The first piece of the new Telemachus is that he began to take more initiative outside of his stable position as prince. In the above quote, it’s important to note that he didn’t have the same incentive to take a proactive role for himself rather he saw aid in Athena, and resided in that level of comfort. I think his evolution from that moment of direction came about in the latter half of Book 1 when he had a “coming of age” moment. He began to realize that if anything was going to be done in his father’s absence it had to be him to do it. I think that ultimately, Telemachus’ presence in Book 1 was evolutionary, as he visibly made the transition from a meek boy to a mindful leader. He not only was aware of his position but the required maturation; it showed a visibility of people around him and the ability to foresee responsibilities.
I personally think another component that highlighted Telemachus’ maturation was his presence, and the way in which he carried himself. It exuded a more confident person, which gives reason to believe that he’s actually taking ownership of the responsibilities that he now possesses.
Where he has the full intent of returning back to his kingdom with his dedicated suitors, there might be a different behavior in his absence and that is what makes the difference in his receptiveness. I think the fact that people were so stagnant in his absence does truly show his presence as a leader. There is a certain ease that I think a real leader has, especially when they’ve done right by their people. I think its interesting that even with the apprehensions, there was still a pull for being optimistic about Odysseus’ return; his son’s “activation,” Penelope’s discomfort with finding a new husband, the eagerness of the suitor’s to help bring Odysseus home — even the influence of the gods and goddesses (Athena). The point of knowing one’s impact doesn’t necessarily have the heaviest weight when it comes to being a leader but its a reassurance to their impact as a leader and their impact on the people that surround them.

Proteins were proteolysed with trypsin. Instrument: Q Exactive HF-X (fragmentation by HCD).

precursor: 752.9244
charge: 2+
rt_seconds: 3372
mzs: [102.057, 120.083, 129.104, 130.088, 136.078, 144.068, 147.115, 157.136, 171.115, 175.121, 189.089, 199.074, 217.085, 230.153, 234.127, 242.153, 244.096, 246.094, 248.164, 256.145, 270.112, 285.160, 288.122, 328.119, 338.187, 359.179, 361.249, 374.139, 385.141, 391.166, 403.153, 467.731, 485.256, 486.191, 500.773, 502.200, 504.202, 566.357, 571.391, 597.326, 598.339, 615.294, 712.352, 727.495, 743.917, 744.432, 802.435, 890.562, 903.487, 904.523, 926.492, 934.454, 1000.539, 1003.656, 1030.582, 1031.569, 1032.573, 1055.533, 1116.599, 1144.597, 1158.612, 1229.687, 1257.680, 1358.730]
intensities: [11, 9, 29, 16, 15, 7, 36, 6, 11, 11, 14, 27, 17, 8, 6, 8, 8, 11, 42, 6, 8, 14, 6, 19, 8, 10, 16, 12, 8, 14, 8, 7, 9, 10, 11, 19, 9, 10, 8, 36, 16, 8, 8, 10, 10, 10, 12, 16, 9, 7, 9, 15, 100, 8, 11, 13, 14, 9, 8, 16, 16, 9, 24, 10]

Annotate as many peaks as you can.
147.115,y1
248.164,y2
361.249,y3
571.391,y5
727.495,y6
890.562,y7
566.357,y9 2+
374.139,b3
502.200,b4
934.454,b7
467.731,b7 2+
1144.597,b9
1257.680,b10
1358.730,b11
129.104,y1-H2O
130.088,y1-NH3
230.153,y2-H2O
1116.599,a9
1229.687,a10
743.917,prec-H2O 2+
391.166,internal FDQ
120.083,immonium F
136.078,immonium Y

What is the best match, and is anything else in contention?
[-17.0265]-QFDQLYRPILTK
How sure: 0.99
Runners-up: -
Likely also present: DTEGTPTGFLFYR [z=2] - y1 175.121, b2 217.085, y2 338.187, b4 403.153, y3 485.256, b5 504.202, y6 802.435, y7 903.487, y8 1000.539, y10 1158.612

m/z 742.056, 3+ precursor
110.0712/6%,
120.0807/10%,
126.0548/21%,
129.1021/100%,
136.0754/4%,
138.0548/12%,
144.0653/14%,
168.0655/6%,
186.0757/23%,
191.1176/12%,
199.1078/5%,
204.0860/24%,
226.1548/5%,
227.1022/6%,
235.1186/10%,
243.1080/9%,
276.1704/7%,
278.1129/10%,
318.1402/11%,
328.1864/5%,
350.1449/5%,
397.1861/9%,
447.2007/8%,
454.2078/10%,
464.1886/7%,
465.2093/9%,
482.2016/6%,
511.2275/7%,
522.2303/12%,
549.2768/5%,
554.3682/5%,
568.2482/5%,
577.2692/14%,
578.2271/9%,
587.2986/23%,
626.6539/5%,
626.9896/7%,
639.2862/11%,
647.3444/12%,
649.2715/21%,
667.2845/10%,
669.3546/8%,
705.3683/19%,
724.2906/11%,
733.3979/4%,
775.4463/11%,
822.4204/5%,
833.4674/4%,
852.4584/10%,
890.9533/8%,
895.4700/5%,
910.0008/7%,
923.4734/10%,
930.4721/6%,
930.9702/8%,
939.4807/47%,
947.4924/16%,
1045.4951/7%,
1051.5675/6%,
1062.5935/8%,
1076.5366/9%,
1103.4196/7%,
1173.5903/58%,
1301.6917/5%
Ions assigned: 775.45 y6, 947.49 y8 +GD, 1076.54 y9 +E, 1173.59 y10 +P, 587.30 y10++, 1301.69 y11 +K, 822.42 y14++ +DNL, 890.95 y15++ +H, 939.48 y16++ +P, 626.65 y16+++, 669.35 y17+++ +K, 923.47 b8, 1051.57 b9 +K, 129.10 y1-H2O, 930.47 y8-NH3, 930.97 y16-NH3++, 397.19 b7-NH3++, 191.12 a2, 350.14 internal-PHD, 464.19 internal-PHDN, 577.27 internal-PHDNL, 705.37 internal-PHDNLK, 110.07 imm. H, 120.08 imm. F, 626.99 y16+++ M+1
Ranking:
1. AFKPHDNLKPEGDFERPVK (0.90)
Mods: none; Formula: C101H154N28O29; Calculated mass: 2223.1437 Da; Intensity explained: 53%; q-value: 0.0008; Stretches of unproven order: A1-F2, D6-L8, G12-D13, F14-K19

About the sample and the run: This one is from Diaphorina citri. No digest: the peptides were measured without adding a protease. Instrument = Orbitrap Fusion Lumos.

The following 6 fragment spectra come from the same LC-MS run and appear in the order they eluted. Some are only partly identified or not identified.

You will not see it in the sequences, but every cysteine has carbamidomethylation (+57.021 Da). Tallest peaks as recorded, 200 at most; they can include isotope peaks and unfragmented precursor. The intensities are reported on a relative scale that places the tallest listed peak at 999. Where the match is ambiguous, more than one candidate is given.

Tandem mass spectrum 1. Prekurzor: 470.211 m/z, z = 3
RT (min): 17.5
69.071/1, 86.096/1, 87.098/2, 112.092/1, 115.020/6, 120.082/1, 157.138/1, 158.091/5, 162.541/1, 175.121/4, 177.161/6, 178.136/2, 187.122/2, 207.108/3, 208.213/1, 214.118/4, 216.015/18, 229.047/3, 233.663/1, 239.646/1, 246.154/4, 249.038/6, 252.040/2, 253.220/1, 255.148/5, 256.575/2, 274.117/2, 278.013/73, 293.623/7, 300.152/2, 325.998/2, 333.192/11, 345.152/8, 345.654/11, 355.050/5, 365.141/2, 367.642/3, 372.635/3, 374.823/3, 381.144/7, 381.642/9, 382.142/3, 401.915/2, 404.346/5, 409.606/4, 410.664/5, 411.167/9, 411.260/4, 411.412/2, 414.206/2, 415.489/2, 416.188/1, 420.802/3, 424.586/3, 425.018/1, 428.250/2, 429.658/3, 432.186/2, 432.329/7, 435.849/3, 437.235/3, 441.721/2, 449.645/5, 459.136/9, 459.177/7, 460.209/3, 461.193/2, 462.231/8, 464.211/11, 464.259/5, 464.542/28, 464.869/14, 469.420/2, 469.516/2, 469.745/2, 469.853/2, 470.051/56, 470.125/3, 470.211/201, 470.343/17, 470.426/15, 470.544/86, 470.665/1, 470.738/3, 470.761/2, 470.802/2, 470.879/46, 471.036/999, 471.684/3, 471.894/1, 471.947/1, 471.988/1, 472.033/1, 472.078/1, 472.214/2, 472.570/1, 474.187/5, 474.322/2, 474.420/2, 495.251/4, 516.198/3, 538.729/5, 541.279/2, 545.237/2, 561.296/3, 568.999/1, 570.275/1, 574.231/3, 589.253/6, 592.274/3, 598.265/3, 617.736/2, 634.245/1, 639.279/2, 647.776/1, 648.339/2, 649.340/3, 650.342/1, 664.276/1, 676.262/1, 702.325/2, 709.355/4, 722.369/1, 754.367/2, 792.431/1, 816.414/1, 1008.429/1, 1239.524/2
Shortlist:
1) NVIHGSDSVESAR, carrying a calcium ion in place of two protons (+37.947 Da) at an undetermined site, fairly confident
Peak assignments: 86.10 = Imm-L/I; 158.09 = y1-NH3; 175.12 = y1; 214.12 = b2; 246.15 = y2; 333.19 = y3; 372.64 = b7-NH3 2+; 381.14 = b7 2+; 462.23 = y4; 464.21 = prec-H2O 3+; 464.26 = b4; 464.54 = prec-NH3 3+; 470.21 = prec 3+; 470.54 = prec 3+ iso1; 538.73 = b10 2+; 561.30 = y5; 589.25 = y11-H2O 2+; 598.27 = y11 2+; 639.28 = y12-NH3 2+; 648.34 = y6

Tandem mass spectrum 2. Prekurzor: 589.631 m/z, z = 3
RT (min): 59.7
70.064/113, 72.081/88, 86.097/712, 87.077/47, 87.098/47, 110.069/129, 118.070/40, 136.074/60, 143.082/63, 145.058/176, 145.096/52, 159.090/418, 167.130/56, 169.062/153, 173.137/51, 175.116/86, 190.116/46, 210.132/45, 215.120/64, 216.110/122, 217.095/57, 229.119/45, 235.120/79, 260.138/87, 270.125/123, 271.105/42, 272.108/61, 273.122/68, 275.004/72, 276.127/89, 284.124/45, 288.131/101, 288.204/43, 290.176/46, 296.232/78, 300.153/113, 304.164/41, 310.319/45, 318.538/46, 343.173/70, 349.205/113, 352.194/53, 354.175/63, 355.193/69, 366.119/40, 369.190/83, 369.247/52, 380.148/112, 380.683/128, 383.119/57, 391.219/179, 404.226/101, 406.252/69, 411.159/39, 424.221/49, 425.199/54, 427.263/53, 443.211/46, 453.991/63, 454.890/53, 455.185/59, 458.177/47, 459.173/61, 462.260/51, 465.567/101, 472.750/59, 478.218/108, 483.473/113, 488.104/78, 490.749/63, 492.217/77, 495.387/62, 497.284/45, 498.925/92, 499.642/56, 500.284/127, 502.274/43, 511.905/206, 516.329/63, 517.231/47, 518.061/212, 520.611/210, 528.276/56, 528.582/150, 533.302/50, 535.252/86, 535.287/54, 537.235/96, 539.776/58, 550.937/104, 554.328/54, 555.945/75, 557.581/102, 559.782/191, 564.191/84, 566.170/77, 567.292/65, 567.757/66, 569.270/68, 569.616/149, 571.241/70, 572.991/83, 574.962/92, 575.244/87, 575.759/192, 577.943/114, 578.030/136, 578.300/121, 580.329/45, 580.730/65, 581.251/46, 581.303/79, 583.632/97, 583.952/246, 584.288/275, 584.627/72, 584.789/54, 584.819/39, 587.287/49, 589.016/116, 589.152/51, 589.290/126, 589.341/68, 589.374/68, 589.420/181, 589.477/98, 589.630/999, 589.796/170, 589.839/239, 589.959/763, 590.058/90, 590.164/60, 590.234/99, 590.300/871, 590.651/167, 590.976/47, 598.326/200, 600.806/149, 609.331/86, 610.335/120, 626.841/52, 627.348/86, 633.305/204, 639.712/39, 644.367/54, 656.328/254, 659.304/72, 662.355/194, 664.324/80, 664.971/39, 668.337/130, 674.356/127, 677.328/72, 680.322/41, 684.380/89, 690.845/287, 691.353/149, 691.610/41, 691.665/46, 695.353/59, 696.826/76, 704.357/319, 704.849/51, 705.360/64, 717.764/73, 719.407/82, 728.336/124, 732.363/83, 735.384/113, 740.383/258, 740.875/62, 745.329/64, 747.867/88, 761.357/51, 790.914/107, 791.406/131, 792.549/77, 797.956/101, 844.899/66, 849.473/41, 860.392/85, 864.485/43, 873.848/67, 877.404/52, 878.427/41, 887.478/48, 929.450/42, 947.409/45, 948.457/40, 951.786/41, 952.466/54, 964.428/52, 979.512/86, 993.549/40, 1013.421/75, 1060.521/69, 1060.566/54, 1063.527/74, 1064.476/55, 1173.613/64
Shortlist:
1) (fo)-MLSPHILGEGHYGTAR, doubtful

- I also appreciate Athena for showing Telemachus his own diction, because otherwise, there would have been no one to make him into the man he needed to become.
You must not in any way indulge in childish ways, since you’re no longer of an age for that. (Book 1, Line 296)
Telemachus’ also blossomed in the sense that he became more independent in the decisions that he made on behalf of his estate and more importantly, his father and mother. I think where he initially let things run it’s course, the change in his mentality gave him reason to see that he was the only pure option to restoring Ithica to what it was, when Odysseus was in rule. — not to say that everything was perfect but there was orderly, Grecian law.
I think the fact that people were so stagnant in his absence does truly show his presence as a leader.
2 Hours: Friday, October 13, (8:00- 10:00pm) — Read Book 3- 5 in Odyssey
How would you describe the relationship between Menelaus and Helen after returning from the Trojan War? Are they in love? Are they close to one another?How does Calypso compare to the other goddesses in the Iliad or Athena in the Odyssey? What are her motives? How does she influence the plot of the Odyssey?
1.5 Hours: Sunday, October 15, (4:00pm- 5:30pm) — Read Book 6 in Odyssey 1.2 Hours: Tuesday, October 17, (11:10- 12:30) — Class Period